Black New York City residents are arrested much more often than white people for marijuana-related charges, according to a new investigation from the New York Times.
The report is just the latest in a growing body of research that highlights a persistent racial gap in marijuana-related arrests.
Reporters examined the number of marijuana complaints sent through 911 or the city’s 311 help line from predominantly white neighborhoods and predominantly black or Hispanic neighborhoods in New York City. They then compared the number of marijuana arrests in those neighborhoods.
They found that black New Yorkers and, to a lesser degree, Hispanic New Yorkers were more likely to be arrested for marijuana-related offenses than white residents, despite government surveys finding that black and white people use marijuana at similar rates.
“Across the city, black people were arrested on low-level marijuana charges at eight times the rate of white, non-Hispanic people over the past three years,” the reporters noted. The Hispanic arrest rate was roughly five times that of whites.
The NYPD has argued that these disparities are the result of people in predominantly black and Hispanic neighborhoods placing more calls about marijuana.
But the NYT analysis argues that more calls from these neighborhoods isn’t the cause of the difference. When reporters directly compared black neighborhoods and white neighborhoods with a similar number of complaints about marijuana, they found that far more arrests took place in the black neighborhoods. When arrests did take place in white neighborhoods, they disproportionately affected the small number of black and Hispanic people living in those areas.
In Brooklyn, for example, officers working in the predominantly black Canarsie precinct arrested people at a rate four times higher than in the predominantly white Greenpoint precinct, despite the fact that residents called in with marijuana-related complaints at similar rates.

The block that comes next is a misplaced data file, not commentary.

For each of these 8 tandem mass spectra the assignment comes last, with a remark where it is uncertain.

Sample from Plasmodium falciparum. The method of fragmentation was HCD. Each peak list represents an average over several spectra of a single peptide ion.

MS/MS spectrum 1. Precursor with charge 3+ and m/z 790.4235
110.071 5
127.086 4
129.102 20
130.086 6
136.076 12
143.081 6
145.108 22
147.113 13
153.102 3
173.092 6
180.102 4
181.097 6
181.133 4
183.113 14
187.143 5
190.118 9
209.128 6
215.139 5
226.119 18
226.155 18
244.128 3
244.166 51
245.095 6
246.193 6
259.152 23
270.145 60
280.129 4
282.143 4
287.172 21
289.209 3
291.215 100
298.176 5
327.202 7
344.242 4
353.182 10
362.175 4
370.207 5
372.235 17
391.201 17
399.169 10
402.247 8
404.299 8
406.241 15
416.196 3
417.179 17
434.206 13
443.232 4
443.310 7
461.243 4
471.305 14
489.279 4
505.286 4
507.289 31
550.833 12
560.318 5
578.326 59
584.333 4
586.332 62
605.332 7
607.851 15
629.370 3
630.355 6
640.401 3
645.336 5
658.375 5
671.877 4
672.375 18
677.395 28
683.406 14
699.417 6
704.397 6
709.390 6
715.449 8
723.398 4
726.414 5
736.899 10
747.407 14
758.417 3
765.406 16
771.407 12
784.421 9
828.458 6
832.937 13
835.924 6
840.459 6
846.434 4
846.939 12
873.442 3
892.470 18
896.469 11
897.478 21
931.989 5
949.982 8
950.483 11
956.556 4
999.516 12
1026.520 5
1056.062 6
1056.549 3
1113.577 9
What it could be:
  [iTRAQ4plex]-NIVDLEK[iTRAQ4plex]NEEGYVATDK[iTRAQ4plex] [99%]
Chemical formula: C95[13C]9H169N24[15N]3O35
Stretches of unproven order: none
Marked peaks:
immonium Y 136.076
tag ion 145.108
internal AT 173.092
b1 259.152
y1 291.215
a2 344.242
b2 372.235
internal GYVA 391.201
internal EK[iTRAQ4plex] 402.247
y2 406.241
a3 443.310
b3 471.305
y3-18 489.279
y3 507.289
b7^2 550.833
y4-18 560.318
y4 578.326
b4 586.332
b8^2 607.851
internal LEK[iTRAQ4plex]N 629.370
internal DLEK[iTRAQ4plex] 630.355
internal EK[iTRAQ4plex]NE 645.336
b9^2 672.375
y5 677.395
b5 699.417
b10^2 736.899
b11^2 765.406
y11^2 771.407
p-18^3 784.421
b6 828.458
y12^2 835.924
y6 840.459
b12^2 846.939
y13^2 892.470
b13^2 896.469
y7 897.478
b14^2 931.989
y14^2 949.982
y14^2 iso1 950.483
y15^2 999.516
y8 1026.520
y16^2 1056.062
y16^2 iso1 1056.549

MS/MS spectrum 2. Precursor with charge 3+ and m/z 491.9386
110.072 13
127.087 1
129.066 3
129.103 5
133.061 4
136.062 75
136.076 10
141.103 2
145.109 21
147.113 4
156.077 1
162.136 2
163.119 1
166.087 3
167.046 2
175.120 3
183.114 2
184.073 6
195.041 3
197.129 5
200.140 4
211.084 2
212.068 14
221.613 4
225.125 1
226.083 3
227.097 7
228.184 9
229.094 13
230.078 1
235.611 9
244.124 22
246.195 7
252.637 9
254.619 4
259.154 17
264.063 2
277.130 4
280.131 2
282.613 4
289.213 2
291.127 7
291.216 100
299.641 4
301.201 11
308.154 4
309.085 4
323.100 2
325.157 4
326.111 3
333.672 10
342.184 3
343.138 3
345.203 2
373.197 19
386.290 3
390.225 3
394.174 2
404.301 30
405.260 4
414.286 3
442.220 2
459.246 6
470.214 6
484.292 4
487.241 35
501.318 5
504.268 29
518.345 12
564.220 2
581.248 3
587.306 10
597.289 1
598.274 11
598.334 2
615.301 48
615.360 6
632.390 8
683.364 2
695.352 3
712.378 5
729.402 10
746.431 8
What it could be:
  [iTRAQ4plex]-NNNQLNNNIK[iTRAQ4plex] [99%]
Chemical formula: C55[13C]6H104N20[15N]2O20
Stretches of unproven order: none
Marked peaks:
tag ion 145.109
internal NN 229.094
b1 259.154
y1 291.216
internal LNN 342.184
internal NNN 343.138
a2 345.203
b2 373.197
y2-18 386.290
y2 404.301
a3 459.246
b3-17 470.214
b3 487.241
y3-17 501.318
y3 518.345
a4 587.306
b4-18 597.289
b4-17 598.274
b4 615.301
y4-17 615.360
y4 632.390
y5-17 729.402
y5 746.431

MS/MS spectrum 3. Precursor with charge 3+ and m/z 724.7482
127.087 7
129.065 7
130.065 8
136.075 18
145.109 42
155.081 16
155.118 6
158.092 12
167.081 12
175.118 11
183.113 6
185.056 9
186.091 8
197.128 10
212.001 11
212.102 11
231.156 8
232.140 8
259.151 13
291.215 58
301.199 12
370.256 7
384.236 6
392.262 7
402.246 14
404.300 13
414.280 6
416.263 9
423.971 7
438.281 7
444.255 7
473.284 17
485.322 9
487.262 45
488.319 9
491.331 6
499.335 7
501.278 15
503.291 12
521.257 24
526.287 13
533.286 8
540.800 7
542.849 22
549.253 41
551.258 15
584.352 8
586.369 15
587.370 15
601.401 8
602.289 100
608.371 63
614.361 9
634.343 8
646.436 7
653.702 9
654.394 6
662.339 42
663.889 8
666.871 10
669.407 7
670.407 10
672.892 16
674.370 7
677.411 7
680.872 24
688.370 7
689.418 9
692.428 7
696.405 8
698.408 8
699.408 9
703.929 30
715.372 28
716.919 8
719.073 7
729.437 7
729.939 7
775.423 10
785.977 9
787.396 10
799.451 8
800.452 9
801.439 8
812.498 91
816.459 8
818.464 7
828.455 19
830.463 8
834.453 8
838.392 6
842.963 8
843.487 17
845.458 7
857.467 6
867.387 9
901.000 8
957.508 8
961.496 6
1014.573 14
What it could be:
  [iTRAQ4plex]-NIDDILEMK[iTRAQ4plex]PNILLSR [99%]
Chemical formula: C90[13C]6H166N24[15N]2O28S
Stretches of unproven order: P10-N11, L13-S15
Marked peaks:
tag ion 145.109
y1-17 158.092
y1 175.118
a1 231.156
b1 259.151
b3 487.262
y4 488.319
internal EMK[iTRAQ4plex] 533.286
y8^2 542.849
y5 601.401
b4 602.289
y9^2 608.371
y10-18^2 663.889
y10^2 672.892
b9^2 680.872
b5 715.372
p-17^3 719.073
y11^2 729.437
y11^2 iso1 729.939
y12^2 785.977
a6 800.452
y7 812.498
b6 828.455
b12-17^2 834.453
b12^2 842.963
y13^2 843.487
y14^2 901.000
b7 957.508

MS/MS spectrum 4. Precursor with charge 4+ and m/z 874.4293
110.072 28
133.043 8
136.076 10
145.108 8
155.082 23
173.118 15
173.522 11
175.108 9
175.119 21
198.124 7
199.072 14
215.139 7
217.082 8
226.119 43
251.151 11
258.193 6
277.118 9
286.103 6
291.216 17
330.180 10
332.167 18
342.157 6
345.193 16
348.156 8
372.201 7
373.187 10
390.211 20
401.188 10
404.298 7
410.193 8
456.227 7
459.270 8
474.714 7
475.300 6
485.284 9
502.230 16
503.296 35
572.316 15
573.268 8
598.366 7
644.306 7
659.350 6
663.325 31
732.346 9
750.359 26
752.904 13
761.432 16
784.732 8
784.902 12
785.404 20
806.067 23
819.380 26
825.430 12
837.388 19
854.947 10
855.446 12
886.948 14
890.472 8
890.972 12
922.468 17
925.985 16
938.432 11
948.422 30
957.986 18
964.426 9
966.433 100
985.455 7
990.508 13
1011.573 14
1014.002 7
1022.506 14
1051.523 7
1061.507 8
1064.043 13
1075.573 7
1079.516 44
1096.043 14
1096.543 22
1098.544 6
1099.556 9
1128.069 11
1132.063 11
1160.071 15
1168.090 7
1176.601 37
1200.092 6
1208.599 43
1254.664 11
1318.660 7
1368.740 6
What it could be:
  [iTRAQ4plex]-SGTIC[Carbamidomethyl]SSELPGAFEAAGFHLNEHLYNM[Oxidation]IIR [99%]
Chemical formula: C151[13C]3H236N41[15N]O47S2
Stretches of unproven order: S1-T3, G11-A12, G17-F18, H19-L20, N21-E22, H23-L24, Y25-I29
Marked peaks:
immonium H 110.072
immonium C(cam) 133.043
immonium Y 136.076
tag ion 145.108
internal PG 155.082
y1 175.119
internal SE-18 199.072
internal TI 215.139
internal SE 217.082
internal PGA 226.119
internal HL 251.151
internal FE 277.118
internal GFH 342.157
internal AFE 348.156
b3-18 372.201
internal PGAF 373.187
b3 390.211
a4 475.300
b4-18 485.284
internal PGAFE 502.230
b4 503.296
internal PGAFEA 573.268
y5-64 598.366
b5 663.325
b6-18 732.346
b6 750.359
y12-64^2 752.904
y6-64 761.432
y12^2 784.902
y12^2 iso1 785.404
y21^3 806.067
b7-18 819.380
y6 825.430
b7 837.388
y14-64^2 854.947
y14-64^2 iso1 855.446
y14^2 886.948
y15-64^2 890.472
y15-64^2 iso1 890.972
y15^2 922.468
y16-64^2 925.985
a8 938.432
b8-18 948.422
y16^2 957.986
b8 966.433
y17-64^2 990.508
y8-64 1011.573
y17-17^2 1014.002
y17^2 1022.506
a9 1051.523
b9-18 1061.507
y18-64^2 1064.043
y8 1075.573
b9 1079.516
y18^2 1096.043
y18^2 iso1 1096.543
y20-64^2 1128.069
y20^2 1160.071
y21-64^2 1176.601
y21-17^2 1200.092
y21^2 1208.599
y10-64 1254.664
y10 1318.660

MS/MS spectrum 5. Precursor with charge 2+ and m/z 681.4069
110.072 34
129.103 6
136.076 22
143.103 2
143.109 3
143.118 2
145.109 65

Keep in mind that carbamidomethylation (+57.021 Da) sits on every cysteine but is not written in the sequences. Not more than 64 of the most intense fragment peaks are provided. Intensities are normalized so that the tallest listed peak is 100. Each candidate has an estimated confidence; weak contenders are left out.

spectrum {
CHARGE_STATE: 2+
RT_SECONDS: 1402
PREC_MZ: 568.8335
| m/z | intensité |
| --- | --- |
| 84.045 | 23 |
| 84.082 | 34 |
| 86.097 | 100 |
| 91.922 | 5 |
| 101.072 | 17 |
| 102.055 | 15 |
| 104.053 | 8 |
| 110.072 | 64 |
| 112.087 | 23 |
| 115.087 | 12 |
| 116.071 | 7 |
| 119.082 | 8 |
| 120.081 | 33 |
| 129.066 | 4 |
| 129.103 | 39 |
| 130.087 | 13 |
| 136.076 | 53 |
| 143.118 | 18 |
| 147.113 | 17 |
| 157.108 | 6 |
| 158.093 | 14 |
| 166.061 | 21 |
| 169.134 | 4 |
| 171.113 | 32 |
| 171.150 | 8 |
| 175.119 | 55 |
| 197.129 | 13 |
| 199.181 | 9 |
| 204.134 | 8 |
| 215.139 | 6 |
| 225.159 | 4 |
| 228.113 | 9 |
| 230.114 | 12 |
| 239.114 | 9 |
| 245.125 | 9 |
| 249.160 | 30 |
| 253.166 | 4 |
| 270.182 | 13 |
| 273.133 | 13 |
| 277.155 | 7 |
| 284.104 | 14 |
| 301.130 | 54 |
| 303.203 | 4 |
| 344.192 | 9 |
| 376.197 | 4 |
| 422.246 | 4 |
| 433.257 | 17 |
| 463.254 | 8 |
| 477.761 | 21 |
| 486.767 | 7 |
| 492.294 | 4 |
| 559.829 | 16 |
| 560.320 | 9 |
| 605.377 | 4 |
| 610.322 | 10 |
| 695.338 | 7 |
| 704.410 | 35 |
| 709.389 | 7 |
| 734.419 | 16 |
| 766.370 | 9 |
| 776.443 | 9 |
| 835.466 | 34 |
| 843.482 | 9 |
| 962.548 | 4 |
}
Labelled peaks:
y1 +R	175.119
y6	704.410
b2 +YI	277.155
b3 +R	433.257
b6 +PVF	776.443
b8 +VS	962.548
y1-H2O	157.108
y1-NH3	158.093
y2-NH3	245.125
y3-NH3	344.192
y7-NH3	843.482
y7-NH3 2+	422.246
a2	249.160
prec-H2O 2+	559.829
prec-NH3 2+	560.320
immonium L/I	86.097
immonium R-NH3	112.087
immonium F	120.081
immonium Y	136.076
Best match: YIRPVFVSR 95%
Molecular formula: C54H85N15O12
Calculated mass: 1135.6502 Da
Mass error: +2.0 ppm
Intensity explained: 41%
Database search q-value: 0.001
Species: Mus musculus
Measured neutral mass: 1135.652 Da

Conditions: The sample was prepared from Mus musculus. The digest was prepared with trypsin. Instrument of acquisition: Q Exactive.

The report serves as an additional reminder that even as marijuana becomes more accessible in many states across the country, people continue to face punishment for possessing or using it. And the ones who are the most likely to face punishment are people of color — especially black people.
Changing marijuana policy hasn’t reduced racial disparities
Part of the disparity in arrest rates could be due to the higher police presence in black and Hispanic neighborhoods. “More cops in neighborhoods means they’re more likely to encounter somebody smoking,” Jeffrey Fagan, a Columbia Law School professor, told reporters.
The gaps suggest that simply deprioritizing marijuana enforcement, an effort New York Mayor Bill de Blasio began when he entered office in 2014, is not enough to erase racial differences in arrests. The Times notes that in the first three months of 2018, roughly 4,000 people were arrested for marijuana possession; 89 percent of them were black or Hispanic.
Groups like the Drug Policy Alliance have also noted that these differences exist in states that have legalized marijuana. Laws that bar the public consumption of marijuana, ban marijuana sales, and prohibit marijuana use for people under 21 still exist in several of these states, and people of color are still arrested on these charges more often.
Experts argue that part of the issue lies in how black communities are perceived — and how they are treated by police. “What you have is people smoking weed in the same places in any neighborhood in the city,” Scott Levy, a special counsel with the Bronx Defenders who has looked into marijuana arrests, told the Times. “It’s just those neighborhoods are patrolled very, very differently. And the people in those neighborhoods are seen very differently by the police.”